On this blog every Tuesday and Friday I write about story techniques, structure, and/or publishing. Comments and questions are welcome. I also have a personal blog, Amy Deardon, on which I write about a variety of topics purely as they catch my fancy.

I've written one novel, A Lever Long Enough, that I'm honored to say has won two awards. In my life BC (before children) I was a scientist who did bench research.

My book, The Story Template: Conquer Writer's Block Using the Universal Structure of Story, is now available in both hard-copy and e-book formats. I also coach would-be novelists and screenwriters to develop their story. YOU CAN CONTACT ME at amydeardon at yahoo dot com.

Friday, December 21, 2012

How Do You Become a Writer?

Someone recently wrote to me to ask how to become a writer. I reflected on this. One thing people often say to me is, "When I have a little time I'm going to write a book too." I don't get this confidence... people know that you're not going to play a Beethoven sonata on your third piano lesson, or paint a masterpiece after a few months of art lessons. So, why do they expect to just sit down for six months and produce a Nobel prize-winning work? Stories like Stephanie Meyer's* notwithstanding, it doesn't usually happen that way.

* Stephanie Meyer is the author of the wildly popular Twilight series. She tells the story of waking from a dream haunted by her characters, then writing the story in six months. A year and a half later she had a mega-bestseller. Yes, these blue-moon (excuse the pun) events happen, but it's because Meyer found a premise that totally resonated with many people, and her writing was good enough that it didn't kill the story. I'm delighted when any writer makes it -- but don't expect this to happen to you without working on your craft.

It takes work to develop your craft. I am a strong subscriber to Malcolm Gladwell's thesis in Outliers, that someone must invest 10,000 hours to become *excellent* in a field. The good news is, you can become quite good even before those 10,000 hours, and hopefully be able to publish or otherwise reap rewards of your hard work before then.

The best advice I can give to someone with the dream:

1. Invest daily time into writing. (Actually, six days a week -- it's important to have a floating day for which you don't feel guilty if you miss). Minimally do three or so days per week. Use a word goal, not a time goal. For beginners I like to set a goal of 300 words per day or 2000 words per week. Keep pushing that goal up as you become better. KEEP A DAILY AND WEEKLY LOG IN WHICH YOU WRITE DOWN YOUR PROGRESS!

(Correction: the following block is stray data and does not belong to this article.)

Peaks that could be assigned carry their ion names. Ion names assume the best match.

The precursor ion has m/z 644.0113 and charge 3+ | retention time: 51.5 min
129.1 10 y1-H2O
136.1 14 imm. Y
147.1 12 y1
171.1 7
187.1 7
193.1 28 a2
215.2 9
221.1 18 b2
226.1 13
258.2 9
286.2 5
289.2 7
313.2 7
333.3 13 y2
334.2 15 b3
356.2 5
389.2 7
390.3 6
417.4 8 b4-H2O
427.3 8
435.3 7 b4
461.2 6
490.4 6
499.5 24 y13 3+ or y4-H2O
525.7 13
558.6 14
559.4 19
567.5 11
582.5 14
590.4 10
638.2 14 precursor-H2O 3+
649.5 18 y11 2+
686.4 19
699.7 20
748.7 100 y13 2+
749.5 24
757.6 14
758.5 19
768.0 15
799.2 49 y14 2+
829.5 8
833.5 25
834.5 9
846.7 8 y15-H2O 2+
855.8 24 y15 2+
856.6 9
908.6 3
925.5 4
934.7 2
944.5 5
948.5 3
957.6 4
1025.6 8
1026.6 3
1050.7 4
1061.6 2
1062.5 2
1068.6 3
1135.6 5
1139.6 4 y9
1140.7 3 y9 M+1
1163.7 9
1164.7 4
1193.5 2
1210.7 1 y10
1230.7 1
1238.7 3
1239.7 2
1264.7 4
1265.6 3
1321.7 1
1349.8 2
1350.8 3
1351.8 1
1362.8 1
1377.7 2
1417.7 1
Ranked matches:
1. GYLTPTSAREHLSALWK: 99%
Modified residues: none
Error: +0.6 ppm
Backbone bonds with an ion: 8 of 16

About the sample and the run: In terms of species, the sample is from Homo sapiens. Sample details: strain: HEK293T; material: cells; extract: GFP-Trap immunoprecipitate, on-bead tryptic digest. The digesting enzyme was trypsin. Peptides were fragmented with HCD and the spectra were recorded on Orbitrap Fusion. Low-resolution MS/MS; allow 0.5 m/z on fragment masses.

2. What to write about? Blogs and short pieces are good practice, but always keep an eye on your long-term goals as well. If you want to write a novel, then keep moving in that direction: short stories are good, but imagine ideas that will take longer to finish. Get a notebook that you carry with you at all times, and anytime you run across an intriguing idea or something occurs to you, write it down. You should make at least one or two entries a day -- get in the habit of doing this. If you're looking for ideas, you can scan through here.

3. A good trick I use is to make lists of, say, fifteen or twenty BAD ideas for something. By giving myself permission to have bad ideas I come up with more, and many are quite good. Once you find something interesting, free write about it and figure out how you might be able to twist things or otherwise make it even more interesting.

4. Read books on writing. Writer's Digest has a series of books on writing techniques, and there are many more as well. Check out the library or bookstore. Also, writing books that are free can be found on amazon.com/Kindle-ebooks --> Nonfiction --> Reference --> Writing. There's a free computer app to read kindle books at http://www.amazon.com/gp/feature.html/ref=sv_kstore_1?ie=UTF8&docId=1000493771.

5. Just read -- anything you enjoy. If you want, analyze why the story works or doesn't work.

6. Find other writers. Work with a friend to encourage each other. Join a writing group. Go to writing conferences. If you are OK with Christian values, you may want to join ACFW which is an incredible loop of 2000+ writers, agents and editors. They offer advice, free online courses, and writing contests with valuable feedback. Cost is $65 first year and $50 annual renewal. GET A SEPARATE EMAIL ACCOUNT if you join since you will be snowed under with correspondence.

7. Get feedback on your work, but also be careful since critiquers can be cruel, wrong, or otherwise not helpful. Listen, find what the person is trying to say (even if in a hurtful tone) and take the hint to improve your work.


Ultimately my best advice is to simply stick with it. It takes a long time to learn to write, and you have to drive yourself because NO ONE ELSE is going to get why you're doing it. Some people will make unhelpful comments -- "Nora Roberts publishes a book every six months; what's wrong with you..." Just believe in yourself. I always tell my kids that, no matter how beginner or bad you are at something, you will always get better if you practice. Writing is a long road, but ultimately rewarding.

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